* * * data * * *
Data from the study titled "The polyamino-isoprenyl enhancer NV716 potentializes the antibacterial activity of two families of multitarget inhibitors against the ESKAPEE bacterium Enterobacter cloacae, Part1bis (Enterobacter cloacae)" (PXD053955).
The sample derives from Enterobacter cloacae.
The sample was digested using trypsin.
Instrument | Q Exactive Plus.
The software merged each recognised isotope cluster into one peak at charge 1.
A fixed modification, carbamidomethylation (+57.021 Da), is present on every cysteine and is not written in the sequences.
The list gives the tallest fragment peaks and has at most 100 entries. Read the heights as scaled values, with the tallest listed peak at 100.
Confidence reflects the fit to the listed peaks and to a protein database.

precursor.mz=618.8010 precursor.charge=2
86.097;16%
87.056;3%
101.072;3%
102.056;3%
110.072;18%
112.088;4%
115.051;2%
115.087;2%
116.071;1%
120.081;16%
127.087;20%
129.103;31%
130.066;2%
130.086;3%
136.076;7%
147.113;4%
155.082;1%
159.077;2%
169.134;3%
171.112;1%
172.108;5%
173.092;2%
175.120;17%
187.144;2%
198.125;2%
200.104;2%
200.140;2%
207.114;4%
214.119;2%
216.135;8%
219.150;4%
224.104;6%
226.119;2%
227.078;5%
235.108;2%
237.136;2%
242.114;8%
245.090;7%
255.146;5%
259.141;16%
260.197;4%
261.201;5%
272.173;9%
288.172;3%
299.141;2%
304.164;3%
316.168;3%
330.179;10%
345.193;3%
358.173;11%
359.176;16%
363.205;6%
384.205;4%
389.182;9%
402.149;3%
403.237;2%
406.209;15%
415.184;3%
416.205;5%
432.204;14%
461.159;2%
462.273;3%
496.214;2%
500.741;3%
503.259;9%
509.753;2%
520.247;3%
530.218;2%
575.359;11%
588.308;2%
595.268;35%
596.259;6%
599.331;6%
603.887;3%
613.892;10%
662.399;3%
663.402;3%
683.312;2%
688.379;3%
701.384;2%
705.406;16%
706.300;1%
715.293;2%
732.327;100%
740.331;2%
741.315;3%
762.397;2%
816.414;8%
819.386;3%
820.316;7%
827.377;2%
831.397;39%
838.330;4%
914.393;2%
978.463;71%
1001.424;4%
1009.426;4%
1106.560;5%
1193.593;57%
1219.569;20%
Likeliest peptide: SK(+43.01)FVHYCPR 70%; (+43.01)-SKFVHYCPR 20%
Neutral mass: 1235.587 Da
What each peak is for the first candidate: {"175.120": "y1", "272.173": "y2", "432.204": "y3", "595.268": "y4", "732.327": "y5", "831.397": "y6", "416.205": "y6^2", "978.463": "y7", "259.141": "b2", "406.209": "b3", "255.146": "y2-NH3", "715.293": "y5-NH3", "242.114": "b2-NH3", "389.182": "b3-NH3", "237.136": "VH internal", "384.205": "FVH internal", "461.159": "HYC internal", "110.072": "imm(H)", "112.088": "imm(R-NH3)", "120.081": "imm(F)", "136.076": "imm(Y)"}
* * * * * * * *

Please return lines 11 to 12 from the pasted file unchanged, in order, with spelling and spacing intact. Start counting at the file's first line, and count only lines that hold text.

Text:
87.056;3%
101.072;3%